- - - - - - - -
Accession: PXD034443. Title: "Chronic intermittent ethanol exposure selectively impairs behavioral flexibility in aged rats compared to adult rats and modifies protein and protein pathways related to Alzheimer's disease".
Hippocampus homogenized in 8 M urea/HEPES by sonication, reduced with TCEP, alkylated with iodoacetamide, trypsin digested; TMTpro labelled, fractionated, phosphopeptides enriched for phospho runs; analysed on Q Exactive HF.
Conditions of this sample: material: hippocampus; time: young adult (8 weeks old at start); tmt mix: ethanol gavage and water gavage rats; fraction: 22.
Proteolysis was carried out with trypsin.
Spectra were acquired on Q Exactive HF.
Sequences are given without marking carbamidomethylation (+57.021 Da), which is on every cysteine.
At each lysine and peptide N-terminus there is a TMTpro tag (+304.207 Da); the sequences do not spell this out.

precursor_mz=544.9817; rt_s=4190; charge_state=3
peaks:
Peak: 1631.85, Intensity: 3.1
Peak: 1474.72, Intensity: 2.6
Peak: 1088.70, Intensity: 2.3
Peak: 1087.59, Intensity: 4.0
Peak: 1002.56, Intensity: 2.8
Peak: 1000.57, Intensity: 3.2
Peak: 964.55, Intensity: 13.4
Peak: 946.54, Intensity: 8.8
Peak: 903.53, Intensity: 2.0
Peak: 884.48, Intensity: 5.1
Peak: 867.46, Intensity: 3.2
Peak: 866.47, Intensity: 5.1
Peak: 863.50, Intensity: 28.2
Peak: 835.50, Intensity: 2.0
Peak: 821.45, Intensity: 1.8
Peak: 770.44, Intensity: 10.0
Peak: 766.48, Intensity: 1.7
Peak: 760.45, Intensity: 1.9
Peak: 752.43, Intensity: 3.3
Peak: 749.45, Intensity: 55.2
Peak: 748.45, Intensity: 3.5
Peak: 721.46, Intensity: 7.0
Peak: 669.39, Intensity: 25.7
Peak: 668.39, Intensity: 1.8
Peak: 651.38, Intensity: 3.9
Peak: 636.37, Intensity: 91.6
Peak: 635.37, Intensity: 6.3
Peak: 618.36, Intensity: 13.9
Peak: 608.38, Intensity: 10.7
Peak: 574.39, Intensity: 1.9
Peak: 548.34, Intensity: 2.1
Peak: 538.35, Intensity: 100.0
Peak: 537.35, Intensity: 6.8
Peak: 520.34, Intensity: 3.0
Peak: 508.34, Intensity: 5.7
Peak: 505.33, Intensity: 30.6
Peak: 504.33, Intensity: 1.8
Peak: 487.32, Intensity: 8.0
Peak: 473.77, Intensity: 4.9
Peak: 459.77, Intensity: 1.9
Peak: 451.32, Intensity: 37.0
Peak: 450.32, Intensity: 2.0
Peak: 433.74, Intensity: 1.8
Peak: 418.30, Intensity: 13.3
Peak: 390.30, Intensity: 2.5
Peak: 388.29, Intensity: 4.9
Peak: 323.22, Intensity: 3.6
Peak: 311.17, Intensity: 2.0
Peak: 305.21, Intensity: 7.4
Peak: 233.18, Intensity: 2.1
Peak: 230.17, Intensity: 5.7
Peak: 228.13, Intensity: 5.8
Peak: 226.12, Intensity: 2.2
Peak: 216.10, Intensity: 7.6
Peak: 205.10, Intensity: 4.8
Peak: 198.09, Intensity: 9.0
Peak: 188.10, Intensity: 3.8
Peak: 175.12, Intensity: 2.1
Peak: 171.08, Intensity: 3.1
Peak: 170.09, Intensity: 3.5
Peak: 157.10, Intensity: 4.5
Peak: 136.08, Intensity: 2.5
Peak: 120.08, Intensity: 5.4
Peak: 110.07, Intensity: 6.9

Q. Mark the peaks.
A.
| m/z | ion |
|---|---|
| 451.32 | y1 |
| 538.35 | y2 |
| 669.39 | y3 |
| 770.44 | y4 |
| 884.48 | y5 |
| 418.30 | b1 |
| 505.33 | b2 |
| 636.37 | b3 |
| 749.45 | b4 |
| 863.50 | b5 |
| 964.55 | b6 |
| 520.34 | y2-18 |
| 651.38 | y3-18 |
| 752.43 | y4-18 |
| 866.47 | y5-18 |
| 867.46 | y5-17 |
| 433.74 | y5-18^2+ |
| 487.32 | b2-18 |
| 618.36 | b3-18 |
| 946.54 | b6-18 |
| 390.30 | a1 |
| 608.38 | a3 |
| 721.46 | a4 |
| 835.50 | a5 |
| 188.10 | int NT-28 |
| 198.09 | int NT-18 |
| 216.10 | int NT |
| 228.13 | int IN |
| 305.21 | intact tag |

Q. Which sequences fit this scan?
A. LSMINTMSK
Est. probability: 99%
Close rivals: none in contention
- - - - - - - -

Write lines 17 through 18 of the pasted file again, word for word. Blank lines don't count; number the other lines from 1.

Peak: 946.54, Intensity: 8.8
Peak: 903.53, Intensity: 2.0